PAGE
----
National Energy Globe Award South Africa (overall winner)
Submitted by: Kunstuniversität Linz/ die Architektur/ Prof. Roland Gnaiger
Implemented country: South Africa
Title: Passive living in Tebogo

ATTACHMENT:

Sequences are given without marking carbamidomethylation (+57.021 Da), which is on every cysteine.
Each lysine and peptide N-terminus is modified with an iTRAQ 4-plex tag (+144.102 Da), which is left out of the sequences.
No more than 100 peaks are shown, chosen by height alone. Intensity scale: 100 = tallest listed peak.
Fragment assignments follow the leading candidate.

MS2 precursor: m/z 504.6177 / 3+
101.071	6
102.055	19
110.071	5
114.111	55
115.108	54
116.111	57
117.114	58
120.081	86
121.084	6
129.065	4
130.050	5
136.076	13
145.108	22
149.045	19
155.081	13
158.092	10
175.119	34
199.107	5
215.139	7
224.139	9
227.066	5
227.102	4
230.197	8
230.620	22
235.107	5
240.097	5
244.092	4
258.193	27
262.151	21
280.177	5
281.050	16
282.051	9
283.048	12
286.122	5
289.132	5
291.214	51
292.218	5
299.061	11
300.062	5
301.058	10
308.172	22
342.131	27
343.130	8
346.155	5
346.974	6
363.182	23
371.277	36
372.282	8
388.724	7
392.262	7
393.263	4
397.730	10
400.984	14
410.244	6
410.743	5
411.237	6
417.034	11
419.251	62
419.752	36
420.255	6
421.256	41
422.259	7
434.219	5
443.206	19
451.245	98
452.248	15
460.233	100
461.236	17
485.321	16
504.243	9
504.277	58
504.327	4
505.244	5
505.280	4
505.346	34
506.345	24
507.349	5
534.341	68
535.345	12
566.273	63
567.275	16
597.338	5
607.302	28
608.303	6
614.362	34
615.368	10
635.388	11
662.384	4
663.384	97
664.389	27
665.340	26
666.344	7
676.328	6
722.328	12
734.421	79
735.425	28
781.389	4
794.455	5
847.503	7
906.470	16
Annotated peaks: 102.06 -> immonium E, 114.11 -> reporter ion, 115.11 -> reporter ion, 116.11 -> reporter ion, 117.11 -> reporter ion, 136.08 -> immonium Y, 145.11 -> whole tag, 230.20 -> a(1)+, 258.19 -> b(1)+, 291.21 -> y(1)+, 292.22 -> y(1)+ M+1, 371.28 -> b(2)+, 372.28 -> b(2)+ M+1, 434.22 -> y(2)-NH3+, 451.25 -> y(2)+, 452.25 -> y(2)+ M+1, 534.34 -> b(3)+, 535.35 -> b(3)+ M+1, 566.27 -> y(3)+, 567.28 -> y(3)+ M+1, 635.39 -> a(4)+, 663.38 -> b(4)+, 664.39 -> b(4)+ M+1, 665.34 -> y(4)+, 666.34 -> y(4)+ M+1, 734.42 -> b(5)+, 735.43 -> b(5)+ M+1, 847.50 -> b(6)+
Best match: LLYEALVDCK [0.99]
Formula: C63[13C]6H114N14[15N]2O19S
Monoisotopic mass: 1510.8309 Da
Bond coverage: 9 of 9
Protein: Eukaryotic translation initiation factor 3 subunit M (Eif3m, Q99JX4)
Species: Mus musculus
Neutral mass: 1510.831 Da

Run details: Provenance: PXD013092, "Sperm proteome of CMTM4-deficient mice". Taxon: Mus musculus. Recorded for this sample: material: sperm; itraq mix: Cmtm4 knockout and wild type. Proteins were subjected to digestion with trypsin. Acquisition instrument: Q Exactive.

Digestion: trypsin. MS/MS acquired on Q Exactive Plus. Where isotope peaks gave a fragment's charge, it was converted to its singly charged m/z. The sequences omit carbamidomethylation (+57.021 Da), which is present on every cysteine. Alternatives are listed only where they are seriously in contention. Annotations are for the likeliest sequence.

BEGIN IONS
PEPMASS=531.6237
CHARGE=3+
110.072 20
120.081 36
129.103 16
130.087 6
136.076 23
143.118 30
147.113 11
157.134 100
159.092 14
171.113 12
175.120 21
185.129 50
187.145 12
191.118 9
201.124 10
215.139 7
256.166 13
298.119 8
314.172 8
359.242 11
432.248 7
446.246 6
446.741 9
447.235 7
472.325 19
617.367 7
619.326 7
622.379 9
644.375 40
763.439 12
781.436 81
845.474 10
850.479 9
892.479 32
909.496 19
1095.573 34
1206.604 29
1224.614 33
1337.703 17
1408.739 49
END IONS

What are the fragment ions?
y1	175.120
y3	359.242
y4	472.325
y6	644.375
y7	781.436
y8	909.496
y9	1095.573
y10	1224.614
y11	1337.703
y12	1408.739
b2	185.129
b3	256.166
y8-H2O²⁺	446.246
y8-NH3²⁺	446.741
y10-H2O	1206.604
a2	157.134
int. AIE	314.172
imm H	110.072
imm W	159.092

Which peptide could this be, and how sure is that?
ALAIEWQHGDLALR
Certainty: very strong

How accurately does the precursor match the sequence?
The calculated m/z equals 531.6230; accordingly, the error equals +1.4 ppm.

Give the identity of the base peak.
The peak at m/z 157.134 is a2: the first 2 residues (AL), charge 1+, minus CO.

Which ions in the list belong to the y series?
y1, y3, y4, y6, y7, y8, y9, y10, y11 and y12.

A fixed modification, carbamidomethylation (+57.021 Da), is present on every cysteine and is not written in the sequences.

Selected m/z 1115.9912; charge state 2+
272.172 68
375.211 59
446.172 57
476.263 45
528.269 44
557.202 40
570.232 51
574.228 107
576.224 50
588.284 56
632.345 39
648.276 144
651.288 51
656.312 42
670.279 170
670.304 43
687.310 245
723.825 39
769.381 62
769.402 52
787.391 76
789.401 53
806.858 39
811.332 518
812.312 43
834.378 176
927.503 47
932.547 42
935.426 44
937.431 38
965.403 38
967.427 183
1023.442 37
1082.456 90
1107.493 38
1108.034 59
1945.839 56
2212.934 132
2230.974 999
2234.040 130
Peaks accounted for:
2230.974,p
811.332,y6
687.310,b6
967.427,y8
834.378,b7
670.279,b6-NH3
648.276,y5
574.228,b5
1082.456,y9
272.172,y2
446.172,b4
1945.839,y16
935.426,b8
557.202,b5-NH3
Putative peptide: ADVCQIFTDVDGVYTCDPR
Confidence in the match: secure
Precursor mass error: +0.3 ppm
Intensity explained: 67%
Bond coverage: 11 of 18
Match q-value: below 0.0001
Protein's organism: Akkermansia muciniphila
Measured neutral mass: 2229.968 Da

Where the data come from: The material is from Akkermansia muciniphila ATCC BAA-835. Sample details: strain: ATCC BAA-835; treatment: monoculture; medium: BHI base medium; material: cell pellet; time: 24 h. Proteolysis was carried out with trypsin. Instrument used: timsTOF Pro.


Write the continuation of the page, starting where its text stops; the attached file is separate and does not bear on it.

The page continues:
Conventional homes in South Africa are subject to extreme fluctuations in temperature. In Johannesburg (around 2000 meters above sea level) winter temperatures fall to minus one degree Celsius. In the townships temperatures drop to as low as three to six degrees in winter, and reach highs of forty-five degrees Celsius in the summer. In winter low temperatures need to be counteracted, particularly in houses with ill and disabled inhabitants. Often this can be managed by – ecologically extremely questionable and virtually unaffordable to the locals – electric heating. The project goal was to attain a comfortable minimum of 18 degrees in winter and of 29 degrees in summer – without the use of ´external´ energies, without machine operated climate control. Heating and cooling only using building and planning measures has been perfectly implemented and the result can, in principle be repeated throughout Africa. Essentially the Tebogo project demonstrates through the use of cost-free, readily available materials of clay and grass as well as the integration of local workers a way towards an economically and ecologically sustainable form of dealing with the global climatic problems through effective construction. This has always been the foremost and most elementary building task.